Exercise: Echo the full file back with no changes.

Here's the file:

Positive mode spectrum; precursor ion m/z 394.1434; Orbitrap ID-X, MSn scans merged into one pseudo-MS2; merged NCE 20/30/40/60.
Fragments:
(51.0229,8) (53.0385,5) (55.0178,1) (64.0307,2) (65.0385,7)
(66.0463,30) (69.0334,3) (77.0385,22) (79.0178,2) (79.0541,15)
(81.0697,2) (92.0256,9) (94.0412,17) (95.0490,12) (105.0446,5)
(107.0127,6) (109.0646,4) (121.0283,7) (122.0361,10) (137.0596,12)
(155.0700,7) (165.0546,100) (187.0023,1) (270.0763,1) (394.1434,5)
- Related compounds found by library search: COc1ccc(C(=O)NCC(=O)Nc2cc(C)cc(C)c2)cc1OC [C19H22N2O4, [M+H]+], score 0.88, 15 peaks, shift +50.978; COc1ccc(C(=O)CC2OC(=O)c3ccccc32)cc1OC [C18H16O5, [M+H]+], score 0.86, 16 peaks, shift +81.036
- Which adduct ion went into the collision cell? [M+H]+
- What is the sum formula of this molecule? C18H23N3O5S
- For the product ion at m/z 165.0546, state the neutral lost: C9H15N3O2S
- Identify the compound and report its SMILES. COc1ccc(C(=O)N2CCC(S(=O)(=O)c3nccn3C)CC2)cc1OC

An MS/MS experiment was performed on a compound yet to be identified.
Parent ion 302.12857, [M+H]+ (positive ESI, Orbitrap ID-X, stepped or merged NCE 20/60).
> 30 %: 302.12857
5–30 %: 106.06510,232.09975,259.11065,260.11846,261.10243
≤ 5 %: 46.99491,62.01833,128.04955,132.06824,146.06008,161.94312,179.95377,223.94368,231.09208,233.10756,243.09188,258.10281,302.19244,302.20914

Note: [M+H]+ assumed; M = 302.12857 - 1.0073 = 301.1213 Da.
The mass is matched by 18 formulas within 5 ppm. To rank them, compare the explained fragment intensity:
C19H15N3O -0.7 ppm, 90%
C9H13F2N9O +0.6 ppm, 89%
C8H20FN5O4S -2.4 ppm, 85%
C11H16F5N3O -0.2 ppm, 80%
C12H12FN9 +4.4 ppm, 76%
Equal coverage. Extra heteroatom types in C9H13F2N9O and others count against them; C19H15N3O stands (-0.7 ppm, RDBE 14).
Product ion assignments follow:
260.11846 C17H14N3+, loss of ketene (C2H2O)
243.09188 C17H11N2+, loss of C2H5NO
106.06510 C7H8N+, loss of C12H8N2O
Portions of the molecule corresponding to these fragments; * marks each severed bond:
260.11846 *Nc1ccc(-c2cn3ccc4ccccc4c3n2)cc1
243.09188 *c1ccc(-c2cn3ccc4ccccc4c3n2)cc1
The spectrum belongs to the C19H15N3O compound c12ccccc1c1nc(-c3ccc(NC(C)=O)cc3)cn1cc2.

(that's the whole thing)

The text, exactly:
Positive mode spectrum; precursor ion m/z 394.1434; Orbitrap ID-X, MSn scans merged into one pseudo-MS2; merged NCE 20/30/40/60.
Fragments:
(51.0229,8) (53.0385,5) (55.0178,1) (64.0307,2) (65.0385,7)
(66.0463,30) (69.0334,3) (77.0385,22) (79.0178,2) (79.0541,15)
(81.0697,2) (92.0256,9) (94.0412,17) (95.0490,12) (105.0446,5)
(107.0127,6) (109.0646,4) (121.0283,7) (122.0361,10) (137.0596,12)
(155.0700,7) (165.0546,100) (187.0023,1) (270.0763,1) (394.1434,5)
- Related compounds found by library search: COc1ccc(C(=O)NCC(=O)Nc2cc(C)cc(C)c2)cc1OC [C19H22N2O4, [M+H]+], score 0.88, 15 peaks, shift +50.978; COc1ccc(C(=O)CC2OC(=O)c3ccccc32)cc1OC [C18H16O5, [M+H]+], score 0.86, 16 peaks, shift +81.036
- Which adduct ion went into the collision cell? [M+H]+
- What is the sum formula of this molecule? C18H23N3O5S
- For the product ion at m/z 165.0546, state the neutral lost: C9H15N3O2S
- Identify the compound and report its SMILES. COc1ccc(C(=O)N2CCC(S(=O)(=O)c3nccn3C)CC2)cc1OC

An MS/MS experiment was performed on a compound yet to be identified.
Parent ion 302.12857, [M+H]+ (positive ESI, Orbitrap ID-X, stepped or merged NCE 20/60).
> 30 %: 302.12857
5–30 %: 106.06510,232.09975,259.11065,260.11846,261.10243
≤ 5 %: 46.99491,62.01833,128.04955,132.06824,146.06008,161.94312,179.95377,223.94368,231.09208,233.10756,243.09188,258.10281,302.19244,302.20914

Note: [M+H]+ assumed; M = 302.12857 - 1.0073 = 301.1213 Da.
The mass is matched by 18 formulas within 5 ppm. To rank them, compare the explained fragment intensity:
C19H15N3O -0.7 ppm, 90%
C9H13F2N9O +0.6 ppm, 89%
C8H20FN5O4S -2.4 ppm, 85%
C11H16F5N3O -0.2 ppm, 80%
C12H12FN9 +4.4 ppm, 76%
Equal coverage. Extra heteroatom types in C9H13F2N9O and others count against them; C19H15N3O stands (-0.7 ppm, RDBE 14).
Product ion assignments follow:
260.11846 C17H14N3+, loss of ketene (C2H2O)
243.09188 C17H11N2+, loss of C2H5NO
106.06510 C7H8N+, loss of C12H8N2O
Portions of the molecule corresponding to these fragments; * marks each severed bond:
260.11846 *Nc1ccc(-c2cn3ccc4ccccc4c3n2)cc1
243.09188 *c1ccc(-c2cn3ccc4ccccc4c3n2)cc1
The spectrum belongs to the C19H15N3O compound c12ccccc1c1nc(-c3ccc(NC(C)=O)cc3)cn1cc2.